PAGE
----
Identify the most appropriate sources for research based on established goals. For example, industry reports might be valuable for market analysis, while customer surveys provide insights into user behavior.

Continuously evaluate and analyze research findings, ensuring they directly contribute to achieving established goals. This ensures that research efforts translate into actionable insights and drive business success.

How to research tech purchases

The tech landscape is packed with information, but knowing where to find the right type of content for research needs is crucial. Sixty-eight percent of buyers conduct research to support a technology purchase mostly or completely independent of a sales representative, according to a recent TechTarget survey. This means buyers are using a variety of content to inform their purchase decisions. According to the same survey, early-stage content types used in buyer research include independent tech advice, product spec sheets, white papers and webinars.

However, there are many content types that can be used effectively, including the following:

  • News. Potential buyers can stay up to date on industry trends, new product announcements and emerging technologies. Research can include scanning headlines, reading summaries and delving deeper into articles relevant to specific needs. Use news to understand the broader context and identify potential purchases.
  • Podcasts and videos. This type of content can help gain insights from interviews with industry experts, product demonstrations and in-depth discussions. Research by listening to podcast episodes relevant to a chosen technology or vendor and watch product demos to understand features and functionalities. Use both to gather perspectives and visualize potential solutions to business problems.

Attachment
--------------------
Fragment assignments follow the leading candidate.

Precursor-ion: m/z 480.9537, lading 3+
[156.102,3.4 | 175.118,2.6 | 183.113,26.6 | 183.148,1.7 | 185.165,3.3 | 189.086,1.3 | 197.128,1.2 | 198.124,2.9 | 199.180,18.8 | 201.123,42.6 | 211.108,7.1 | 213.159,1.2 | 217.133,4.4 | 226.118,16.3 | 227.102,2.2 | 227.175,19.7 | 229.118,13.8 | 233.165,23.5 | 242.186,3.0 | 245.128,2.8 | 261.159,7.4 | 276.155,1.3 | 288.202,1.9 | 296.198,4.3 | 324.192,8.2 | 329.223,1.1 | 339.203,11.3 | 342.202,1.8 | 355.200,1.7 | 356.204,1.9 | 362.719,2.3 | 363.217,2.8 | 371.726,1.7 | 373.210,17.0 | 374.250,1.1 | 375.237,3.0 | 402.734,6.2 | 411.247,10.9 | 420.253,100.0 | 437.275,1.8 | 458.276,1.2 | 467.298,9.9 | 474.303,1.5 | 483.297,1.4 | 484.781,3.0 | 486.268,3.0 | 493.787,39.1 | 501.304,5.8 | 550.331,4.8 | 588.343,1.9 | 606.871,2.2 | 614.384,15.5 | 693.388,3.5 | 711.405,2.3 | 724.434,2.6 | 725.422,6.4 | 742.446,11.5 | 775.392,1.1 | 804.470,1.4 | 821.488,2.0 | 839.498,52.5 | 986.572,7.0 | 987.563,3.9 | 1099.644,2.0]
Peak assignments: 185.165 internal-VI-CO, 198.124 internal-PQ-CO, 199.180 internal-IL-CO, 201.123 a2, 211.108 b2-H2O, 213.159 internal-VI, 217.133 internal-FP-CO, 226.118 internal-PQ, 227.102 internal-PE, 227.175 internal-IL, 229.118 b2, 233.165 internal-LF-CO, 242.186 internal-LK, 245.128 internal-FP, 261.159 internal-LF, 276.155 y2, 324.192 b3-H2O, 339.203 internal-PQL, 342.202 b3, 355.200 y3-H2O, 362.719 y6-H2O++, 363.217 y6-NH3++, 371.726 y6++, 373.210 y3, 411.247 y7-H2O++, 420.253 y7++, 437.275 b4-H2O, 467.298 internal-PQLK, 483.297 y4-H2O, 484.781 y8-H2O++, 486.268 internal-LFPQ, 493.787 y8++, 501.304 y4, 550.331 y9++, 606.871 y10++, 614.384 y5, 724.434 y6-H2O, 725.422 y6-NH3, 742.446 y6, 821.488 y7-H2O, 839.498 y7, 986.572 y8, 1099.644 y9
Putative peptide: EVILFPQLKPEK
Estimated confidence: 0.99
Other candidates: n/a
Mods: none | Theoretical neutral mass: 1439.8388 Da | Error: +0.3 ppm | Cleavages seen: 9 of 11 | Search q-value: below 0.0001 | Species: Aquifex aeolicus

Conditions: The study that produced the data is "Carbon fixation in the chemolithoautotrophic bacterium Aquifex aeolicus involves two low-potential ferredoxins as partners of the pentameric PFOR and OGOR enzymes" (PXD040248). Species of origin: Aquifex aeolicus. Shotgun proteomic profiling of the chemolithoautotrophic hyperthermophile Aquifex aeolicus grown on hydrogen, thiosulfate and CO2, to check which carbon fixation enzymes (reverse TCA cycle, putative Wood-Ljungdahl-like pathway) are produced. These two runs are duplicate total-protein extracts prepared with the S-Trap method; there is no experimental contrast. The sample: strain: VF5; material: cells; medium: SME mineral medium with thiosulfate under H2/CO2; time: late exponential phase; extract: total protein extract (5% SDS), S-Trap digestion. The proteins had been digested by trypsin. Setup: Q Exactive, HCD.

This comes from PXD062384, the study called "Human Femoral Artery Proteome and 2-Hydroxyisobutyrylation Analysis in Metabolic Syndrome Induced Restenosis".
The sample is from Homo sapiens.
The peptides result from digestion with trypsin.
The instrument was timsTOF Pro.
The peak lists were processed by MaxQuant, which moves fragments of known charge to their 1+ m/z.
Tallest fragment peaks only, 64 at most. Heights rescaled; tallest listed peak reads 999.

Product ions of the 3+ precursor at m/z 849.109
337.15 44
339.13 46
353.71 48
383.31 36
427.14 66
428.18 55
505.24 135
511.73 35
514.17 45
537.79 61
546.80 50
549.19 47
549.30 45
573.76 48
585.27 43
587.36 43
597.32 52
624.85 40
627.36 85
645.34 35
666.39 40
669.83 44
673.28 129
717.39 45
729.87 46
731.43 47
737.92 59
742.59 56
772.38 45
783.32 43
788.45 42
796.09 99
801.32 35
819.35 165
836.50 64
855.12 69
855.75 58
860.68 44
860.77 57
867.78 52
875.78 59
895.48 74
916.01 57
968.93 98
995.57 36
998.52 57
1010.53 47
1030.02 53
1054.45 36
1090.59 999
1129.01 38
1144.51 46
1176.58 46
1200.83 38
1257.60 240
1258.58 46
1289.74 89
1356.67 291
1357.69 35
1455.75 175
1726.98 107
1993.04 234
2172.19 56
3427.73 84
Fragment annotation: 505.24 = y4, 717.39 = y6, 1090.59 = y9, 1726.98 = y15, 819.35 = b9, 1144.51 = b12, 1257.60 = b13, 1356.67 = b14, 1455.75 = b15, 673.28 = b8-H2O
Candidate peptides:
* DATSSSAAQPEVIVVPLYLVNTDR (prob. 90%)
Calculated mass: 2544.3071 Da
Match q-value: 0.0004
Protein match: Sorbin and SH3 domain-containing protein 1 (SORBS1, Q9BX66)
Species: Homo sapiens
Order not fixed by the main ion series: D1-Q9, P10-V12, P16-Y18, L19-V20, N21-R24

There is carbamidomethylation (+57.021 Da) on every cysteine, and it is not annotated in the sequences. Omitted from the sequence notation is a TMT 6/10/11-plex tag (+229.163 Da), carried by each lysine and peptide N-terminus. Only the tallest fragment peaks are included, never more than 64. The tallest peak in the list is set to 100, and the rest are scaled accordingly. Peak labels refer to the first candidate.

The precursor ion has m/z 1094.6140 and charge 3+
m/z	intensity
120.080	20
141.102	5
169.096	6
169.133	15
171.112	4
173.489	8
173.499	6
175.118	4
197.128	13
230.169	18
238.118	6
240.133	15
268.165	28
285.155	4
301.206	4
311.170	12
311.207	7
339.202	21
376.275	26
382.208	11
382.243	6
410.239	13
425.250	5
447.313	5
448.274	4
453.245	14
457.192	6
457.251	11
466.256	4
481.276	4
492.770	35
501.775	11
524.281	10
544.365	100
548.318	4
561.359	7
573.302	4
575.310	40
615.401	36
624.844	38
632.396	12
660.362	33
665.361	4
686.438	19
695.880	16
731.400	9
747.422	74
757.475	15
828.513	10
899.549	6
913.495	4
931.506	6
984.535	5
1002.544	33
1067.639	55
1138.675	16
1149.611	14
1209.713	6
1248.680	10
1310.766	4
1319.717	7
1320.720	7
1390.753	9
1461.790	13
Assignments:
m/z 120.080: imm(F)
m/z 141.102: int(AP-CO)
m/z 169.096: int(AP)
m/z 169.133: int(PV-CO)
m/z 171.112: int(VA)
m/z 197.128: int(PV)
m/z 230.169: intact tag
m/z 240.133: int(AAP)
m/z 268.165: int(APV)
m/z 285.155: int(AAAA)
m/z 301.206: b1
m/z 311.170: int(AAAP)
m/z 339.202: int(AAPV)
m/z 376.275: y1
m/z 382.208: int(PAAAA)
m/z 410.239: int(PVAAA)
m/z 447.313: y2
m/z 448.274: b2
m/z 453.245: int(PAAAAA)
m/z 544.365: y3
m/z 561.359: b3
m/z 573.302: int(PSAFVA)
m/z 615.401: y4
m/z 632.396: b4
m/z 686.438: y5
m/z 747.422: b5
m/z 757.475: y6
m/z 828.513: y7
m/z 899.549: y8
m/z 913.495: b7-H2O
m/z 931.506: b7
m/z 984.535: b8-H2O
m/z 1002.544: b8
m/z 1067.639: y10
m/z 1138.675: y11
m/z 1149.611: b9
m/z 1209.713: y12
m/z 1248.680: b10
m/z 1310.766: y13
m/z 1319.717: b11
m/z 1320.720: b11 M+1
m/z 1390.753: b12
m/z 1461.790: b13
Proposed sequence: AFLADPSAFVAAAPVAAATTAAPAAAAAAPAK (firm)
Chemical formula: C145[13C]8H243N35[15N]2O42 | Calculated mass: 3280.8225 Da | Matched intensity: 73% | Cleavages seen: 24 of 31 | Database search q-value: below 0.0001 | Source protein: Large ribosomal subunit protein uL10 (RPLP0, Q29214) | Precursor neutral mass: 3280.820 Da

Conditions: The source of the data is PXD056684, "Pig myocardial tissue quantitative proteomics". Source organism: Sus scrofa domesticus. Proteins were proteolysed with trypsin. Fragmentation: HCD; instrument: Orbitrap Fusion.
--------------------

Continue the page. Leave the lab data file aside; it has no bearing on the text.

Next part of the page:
• Product reviews. Product reviews can help give unbiased user experiences and opinions on specific products. Research can be conducted by reading reviews from various sources to identify common strengths and weaknesses, focusing on reviews addressing features important to business needs. Use product reviews to assess user satisfaction and potential pain points.
  • Case studies. This content type can help potential buyers understand how similar organizations have implemented and used specific technologies. Research by looking for case studies relevant to the industry or business challenges. Analyze the benefits achieved and use those insights to gauge potential impact and feasibility.
  • White papers. A popular research method, white papers can provide in-depth technical information, vendor perspectives and solution-specific details. Research can be conducted by downloading white papers from shortlisted vendors on relevant technologies and focusing on sections that address specific needs and technical considerations. Potential buyers can use white papers to gain detailed product knowledge and compare vendor offerings.
  • Tutorials and how-to guides. Tutorials and how-to guides help buyers learn how to use and troubleshoot specific technologies or features. Use guides for technologies on a shortlist. Focus research on learning core functionalities and addressing potential concerns. Potential buyers can also use tutorials and guides to assess ease of use and training requirements.
  • Analyst insights and market research. These content types help potential buyers review expert opinions, market trends and data-driven insights. Research by reading analyst reports on shortlisted technologies or vendors and pay attention to comparative analysis and identified strengths and weaknesses. Use analyst insights and market research to make informed decisions based on market trends and expert analyses.

When researching tech purchases, it's important to remember to diversify sources to gain a comprehensive perspective and not rely solely on one type of content. Potential buyers should always critically evaluate the information they find, as well as consider the source's credibility, potential bias and alignment with specific needs. Finally, buyers should synthesize research findings from different sources to form a holistic understanding of the technology landscape to help make informed purchase decisions.

Kaitlin Herbert is a content writer and former managing editor for the Learning Content team. She writes definitions and features.